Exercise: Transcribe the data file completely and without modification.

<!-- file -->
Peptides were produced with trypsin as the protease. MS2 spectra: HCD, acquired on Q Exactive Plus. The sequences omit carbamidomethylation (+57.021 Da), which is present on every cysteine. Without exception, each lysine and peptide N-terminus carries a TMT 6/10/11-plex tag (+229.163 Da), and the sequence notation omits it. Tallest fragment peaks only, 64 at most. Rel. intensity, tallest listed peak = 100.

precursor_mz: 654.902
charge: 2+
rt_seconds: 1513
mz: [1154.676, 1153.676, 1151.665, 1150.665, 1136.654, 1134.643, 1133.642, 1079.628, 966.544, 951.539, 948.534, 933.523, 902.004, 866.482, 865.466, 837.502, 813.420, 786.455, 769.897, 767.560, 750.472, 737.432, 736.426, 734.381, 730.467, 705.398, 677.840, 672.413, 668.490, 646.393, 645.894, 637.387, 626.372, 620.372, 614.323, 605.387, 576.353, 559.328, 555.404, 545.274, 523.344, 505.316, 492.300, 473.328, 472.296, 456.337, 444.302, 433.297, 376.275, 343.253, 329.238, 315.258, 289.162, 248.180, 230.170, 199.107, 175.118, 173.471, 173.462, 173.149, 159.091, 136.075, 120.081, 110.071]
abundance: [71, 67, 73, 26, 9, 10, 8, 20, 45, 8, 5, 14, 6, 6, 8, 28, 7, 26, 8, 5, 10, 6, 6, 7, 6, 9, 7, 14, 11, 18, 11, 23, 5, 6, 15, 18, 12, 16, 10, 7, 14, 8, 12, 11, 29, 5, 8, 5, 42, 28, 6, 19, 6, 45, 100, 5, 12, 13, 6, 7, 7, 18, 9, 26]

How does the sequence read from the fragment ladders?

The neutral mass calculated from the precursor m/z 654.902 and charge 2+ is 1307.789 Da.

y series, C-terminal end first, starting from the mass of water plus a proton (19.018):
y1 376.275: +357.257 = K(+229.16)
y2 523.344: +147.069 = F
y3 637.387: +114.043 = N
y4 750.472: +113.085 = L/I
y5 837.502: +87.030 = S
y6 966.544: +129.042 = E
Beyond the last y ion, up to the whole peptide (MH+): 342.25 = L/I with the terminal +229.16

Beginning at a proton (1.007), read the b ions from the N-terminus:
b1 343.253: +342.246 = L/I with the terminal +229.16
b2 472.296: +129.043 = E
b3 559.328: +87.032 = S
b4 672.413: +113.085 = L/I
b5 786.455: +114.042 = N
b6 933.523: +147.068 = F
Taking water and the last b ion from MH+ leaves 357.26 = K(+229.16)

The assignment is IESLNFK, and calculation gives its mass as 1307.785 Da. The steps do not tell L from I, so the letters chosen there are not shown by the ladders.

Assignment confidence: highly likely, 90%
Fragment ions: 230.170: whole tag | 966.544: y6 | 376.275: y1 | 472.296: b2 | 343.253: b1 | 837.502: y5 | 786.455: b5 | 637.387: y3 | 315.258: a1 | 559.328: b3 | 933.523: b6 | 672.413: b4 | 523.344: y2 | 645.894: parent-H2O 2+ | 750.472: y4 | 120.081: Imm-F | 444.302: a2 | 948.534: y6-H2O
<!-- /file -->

Peptides were produced with trypsin as the protease. MS2 spectra: HCD, acquired on Q Exactive Plus. The sequences omit carbamidomethylation (+57.021 Da), which is present on every cysteine. Without exception, each lysine and peptide N-terminus carries a TMT 6/10/11-plex tag (+229.163 Da), and the sequence notation omits it. Tallest fragment peaks only, 64 at most. Rel. intensity, tallest listed peak = 100.

precursor_mz: 654.902
charge: 2+
rt_seconds: 1513
mz: [1154.676, 1153.676, 1151.665, 1150.665, 1136.654, 1134.643, 1133.642, 1079.628, 966.544, 951.539, 948.534, 933.523, 902.004, 866.482, 865.466, 837.502, 813.420, 786.455, 769.897, 767.560, 750.472, 737.432, 736.426, 734.381, 730.467, 705.398, 677.840, 672.413, 668.490, 646.393, 645.894, 637.387, 626.372, 620.372, 614.323, 605.387, 576.353, 559.328, 555.404, 545.274, 523.344, 505.316, 492.300, 473.328, 472.296, 456.337, 444.302, 433.297, 376.275, 343.253, 329.238, 315.258, 289.162, 248.180, 230.170, 199.107, 175.118, 173.471, 173.462, 173.149, 159.091, 136.075, 120.081, 110.071]
abundance: [71, 67, 73, 26, 9, 10, 8, 20, 45, 8, 5, 14, 6, 6, 8, 28, 7, 26, 8, 5, 10, 6, 6, 7, 6, 9, 7, 14, 11, 18, 11, 23, 5, 6, 15, 18, 12, 16, 10, 7, 14, 8, 12, 11, 29, 5, 8, 5, 42, 28, 6, 19, 6, 45, 100, 5, 12, 13, 6, 7, 7, 18, 9, 26]

How does the sequence read from the fragment ladders?

The neutral mass calculated from the precursor m/z 654.902 and charge 2+ is 1307.789 Da.

y series, C-terminal end first, starting from the mass of water plus a proton (19.018):
y1 376.275: +357.257 = K(+229.16)
y2 523.344: +147.069 = F
y3 637.387: +114.043 = N
y4 750.472: +113.085 = L/I
y5 837.502: +87.030 = S
y6 966.544: +129.042 = E
Beyond the last y ion, up to the whole peptide (MH+): 342.25 = L/I with the terminal +229.16

Beginning at a proton (1.007), read the b ions from the N-terminus:
b1 343.253: +342.246 = L/I with the terminal +229.16
b2 472.296: +129.043 = E
b3 559.328: +87.032 = S
b4 672.413: +113.085 = L/I
b5 786.455: +114.042 = N
b6 933.523: +147.068 = F
Taking water and the last b ion from MH+ leaves 357.26 = K(+229.16)

The assignment is IESLNFK, and calculation gives its mass as 1307.785 Da. The steps do not tell L from I, so the letters chosen there are not shown by the ladders.

Assignment confidence: highly likely, 90%
Fragment ions: 230.170: whole tag | 966.544: y6 | 376.275: y1 | 472.296: b2 | 343.253: b1 | 837.502: y5 | 786.455: b5 | 637.387: y3 | 315.258: a1 | 559.328: b3 | 933.523: b6 | 672.413: b4 | 523.344: y2 | 645.894: parent-H2O 2+ | 750.472: y4 | 120.081: Imm-F | 444.302: a2 | 948.534: y6-H2O